When Gov. Sonny Perdue introduced his proposed 2011 budget in January, he balanced it in part by including a “bed tax” on hospitals, projected to raise $300 million in new revenue. The reaction of his fellow Republicans was dismissive.
Once again, some whispered, Perdue was showing his political roots as a former Democrat.
Real Republicans knew that tough as it might be, the state deficit would be closed exclusively by spending cuts. Pledging devotion to conservative principles, Lt. Gov. Casey Cagle, House Speaker David Ralston and top appropriators in both the House and Senate committed themselves to rejecting tax hikes.
However, after slashing the state’s current budget to keep pace with falling revenues, and after seeing the impact of slicing hundreds of millions of additional dollars from the 2011 budget, the tone has begun to change. Having seen the nightmare numbers themselves, legislative leaders are coming to accept, as the governor had earlier, that cutting our way to a balanced budget would do unacceptable violence to Georgia, particularly to those most vulnerable in very tough times.
That realization has been accelerated by increasingly bleak indicators about revenue. From the moment Perdue introduced his 2011 budget, it was understood that it might be built on a foundation of sand. Revenue projections that allowed the governor to claim that his budget was balanced seemed too optimistic, a conclusion that subsequent estimates have only confirmed.
In other words, the chasm between state revenues and state obligations is growing larger by the day, and it will not be a temporary problem. The Georgia economy is not expected to start adding jobs until next year, and even then recovery will come slowly. It will be many years before tax revenue recovers to previous levels.
In fact, the true dimensions of this long-term crisis have been disguised temporarily by more than a billion dollars in federal stimulus money; that is set to disappear come 2012, which will force still deeper cuts in essential programs.
Former Secretary of State Karen Handel, now running for the GOP nomination as governor, made a legitimate point Thursday when she noted that we face a structural deficit that from the spending side can’t be addressed by temporary furloughs. Permanent layoffs have to be part of the equation.
It’s also important to note where the state stood before this crisis began. Georgia was 49th in the country in state taxes paid per person; it was also 49th in the country in transportation spending per person. As a consequence, traffic congestion is now a major threat to economic growth. Our state’s mental-health system, established to care for the most helpless among us, is so under-budgeted that it is under a federal court mandate to improve.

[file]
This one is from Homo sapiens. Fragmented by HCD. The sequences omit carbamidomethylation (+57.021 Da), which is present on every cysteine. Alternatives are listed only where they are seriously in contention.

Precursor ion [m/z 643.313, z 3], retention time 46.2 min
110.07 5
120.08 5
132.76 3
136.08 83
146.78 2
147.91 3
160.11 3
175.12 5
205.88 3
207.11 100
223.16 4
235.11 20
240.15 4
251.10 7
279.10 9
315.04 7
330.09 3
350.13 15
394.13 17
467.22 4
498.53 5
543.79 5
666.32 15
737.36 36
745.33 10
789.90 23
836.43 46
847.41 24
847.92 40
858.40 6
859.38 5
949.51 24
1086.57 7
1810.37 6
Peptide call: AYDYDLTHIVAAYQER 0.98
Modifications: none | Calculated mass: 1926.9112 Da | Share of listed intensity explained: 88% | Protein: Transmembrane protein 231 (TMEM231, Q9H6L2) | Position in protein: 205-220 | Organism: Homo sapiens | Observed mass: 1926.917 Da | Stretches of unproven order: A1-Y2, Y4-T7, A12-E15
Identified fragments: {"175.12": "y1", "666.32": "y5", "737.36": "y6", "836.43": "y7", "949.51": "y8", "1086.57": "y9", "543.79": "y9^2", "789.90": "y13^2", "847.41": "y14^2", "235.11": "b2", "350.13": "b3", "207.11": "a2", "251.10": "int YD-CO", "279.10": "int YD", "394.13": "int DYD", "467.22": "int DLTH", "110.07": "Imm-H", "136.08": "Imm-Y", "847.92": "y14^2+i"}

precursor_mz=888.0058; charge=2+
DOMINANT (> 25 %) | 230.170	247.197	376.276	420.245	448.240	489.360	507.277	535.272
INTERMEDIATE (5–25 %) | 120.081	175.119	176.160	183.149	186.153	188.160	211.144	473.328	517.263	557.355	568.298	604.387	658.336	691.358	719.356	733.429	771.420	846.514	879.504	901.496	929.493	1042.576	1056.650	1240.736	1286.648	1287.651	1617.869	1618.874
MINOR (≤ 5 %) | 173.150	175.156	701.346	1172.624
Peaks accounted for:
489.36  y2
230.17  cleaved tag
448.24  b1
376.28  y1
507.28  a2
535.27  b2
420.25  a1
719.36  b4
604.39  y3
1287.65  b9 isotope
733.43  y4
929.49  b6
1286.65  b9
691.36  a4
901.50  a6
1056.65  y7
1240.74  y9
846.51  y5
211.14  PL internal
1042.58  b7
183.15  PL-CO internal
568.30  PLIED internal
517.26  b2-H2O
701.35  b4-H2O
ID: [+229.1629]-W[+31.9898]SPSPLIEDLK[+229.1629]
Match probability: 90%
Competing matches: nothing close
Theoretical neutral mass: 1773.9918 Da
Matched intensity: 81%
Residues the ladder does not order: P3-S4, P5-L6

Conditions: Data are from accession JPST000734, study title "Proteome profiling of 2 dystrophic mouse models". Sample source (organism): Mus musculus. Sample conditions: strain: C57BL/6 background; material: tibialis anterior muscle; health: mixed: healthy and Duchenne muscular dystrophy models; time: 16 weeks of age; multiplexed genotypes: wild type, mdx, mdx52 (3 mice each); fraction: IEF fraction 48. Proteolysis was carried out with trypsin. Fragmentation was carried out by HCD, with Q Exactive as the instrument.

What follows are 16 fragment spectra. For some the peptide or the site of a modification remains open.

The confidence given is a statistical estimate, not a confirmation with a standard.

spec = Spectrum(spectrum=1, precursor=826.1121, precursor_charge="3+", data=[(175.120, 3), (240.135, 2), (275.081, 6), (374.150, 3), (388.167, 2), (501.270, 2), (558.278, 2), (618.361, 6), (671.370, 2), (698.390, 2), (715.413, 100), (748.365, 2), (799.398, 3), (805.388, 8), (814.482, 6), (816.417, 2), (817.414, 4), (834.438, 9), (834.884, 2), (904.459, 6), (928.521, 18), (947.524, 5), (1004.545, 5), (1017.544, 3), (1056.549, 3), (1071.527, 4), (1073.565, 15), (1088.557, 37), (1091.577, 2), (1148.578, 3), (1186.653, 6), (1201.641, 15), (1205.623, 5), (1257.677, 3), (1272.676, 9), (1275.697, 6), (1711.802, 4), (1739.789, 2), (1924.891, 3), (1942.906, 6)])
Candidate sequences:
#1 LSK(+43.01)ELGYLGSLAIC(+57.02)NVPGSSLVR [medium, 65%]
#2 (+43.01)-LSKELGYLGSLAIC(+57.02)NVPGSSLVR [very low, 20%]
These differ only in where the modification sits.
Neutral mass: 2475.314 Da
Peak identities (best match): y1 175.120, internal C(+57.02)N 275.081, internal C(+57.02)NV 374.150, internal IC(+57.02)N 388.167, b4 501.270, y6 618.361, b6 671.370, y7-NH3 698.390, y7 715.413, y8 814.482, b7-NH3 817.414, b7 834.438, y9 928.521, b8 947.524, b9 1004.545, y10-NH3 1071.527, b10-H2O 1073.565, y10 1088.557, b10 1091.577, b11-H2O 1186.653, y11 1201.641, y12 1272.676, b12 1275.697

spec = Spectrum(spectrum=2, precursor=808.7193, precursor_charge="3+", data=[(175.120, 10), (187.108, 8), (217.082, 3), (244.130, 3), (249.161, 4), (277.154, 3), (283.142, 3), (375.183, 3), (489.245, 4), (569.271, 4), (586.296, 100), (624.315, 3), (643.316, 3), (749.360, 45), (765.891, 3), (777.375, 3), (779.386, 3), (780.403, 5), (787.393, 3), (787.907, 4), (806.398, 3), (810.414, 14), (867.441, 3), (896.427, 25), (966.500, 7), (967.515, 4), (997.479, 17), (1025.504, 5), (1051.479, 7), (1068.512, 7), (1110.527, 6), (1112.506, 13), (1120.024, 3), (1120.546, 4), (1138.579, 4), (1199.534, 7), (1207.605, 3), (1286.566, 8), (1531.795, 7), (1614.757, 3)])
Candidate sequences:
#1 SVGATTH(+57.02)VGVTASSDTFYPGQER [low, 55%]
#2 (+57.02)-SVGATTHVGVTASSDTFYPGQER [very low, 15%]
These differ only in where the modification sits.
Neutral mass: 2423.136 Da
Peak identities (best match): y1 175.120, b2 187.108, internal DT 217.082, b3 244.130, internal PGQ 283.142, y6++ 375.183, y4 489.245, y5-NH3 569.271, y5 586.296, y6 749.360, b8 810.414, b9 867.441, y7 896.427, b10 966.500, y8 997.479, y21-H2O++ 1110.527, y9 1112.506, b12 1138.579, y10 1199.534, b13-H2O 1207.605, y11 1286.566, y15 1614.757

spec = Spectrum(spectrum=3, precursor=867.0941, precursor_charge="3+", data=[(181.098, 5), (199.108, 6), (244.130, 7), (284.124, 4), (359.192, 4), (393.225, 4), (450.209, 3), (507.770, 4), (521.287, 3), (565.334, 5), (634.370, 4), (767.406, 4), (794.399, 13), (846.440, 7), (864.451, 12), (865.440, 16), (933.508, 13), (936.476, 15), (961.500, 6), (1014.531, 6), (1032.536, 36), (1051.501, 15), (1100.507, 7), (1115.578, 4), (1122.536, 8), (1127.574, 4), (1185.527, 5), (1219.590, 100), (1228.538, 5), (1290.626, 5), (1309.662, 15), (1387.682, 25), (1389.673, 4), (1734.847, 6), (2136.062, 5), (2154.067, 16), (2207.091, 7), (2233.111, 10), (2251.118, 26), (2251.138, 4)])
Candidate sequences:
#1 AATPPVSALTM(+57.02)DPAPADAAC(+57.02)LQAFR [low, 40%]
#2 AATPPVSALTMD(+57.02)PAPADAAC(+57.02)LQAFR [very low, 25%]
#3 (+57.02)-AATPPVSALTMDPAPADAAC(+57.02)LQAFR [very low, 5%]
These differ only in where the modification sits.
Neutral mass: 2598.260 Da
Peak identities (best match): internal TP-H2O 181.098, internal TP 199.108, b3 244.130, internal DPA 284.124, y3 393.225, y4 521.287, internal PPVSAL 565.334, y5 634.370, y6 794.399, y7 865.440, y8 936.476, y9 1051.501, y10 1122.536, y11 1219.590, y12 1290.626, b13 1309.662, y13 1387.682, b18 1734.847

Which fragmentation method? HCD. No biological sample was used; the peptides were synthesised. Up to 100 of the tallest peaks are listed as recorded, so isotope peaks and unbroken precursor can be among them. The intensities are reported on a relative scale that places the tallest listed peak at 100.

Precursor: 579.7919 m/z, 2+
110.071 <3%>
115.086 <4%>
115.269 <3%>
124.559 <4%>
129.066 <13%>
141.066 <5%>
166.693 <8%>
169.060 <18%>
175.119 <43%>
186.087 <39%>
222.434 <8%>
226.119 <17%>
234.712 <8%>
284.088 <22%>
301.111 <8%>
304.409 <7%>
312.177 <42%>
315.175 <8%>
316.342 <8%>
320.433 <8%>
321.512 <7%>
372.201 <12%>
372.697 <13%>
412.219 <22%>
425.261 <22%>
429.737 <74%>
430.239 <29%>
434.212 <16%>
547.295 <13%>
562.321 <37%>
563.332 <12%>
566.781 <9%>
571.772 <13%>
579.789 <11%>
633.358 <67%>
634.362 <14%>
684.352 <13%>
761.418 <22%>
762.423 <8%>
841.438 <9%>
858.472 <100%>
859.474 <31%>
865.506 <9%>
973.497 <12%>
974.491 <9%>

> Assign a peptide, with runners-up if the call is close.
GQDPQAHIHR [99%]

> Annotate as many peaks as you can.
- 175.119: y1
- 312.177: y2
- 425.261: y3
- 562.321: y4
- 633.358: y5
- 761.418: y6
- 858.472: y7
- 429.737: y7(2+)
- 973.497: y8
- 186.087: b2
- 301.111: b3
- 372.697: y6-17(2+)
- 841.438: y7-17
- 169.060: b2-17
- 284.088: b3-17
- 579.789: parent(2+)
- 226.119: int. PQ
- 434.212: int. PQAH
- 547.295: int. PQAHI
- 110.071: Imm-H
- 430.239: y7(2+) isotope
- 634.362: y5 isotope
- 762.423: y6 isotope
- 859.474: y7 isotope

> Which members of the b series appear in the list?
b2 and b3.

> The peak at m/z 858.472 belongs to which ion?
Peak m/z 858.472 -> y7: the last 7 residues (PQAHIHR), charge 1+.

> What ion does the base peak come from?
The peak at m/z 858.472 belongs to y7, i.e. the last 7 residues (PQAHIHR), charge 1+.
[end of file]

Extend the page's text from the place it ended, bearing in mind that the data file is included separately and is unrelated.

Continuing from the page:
As Col. Bill Hitchens of the Georgia State Patrol told legislators, the state also has just eight troopers per 100,000 residents, the lowest number of troopers in the country per capita. We’d have to triple the number of troopers in uniform just to reach the national average.
In addition, according to the Georgia Budget and Policy Institute, the percentage of personal income that goes to support state government has been declining for 20 years now.
In normal times, most Republicans and even many Democrats would call that a success. But at what point, if any, does that kind of trend line cease being beneficial? Is there a tipping point when revenues decline so much that the state is no longer able to perform the minimally acceptable functions of government?
GOP leaders in Georgia seem increasingly concerned that such a tipping point exists, and that this is it. But they are wary about how that news might be received by voters back home.
In a sense, the situation faced by legislators mirrors that faced by Perdue when he first proposed a tax increase to help balance the budget.
The governor and staff had studied the numbers; they had looked into the abyss and they understood the enormity of the problem. Only when legislators went through that same painful process did they come to understand Perdue’s position.
Now legislators have to try to communicate that message to their own constituents, many of whom have been led to believe that there is never a justification for raising taxes.
However, the people of Georgia also understand that these are extraordinary times. They are mature enough and smart enough to know that tax hikes are not being contemplated to balance the budget, but rather to take the edge off of deep, painful spending cuts that will do the real work of matching revenue to expenses.
It is a last-ditch option, but we’re standing at the last ditch.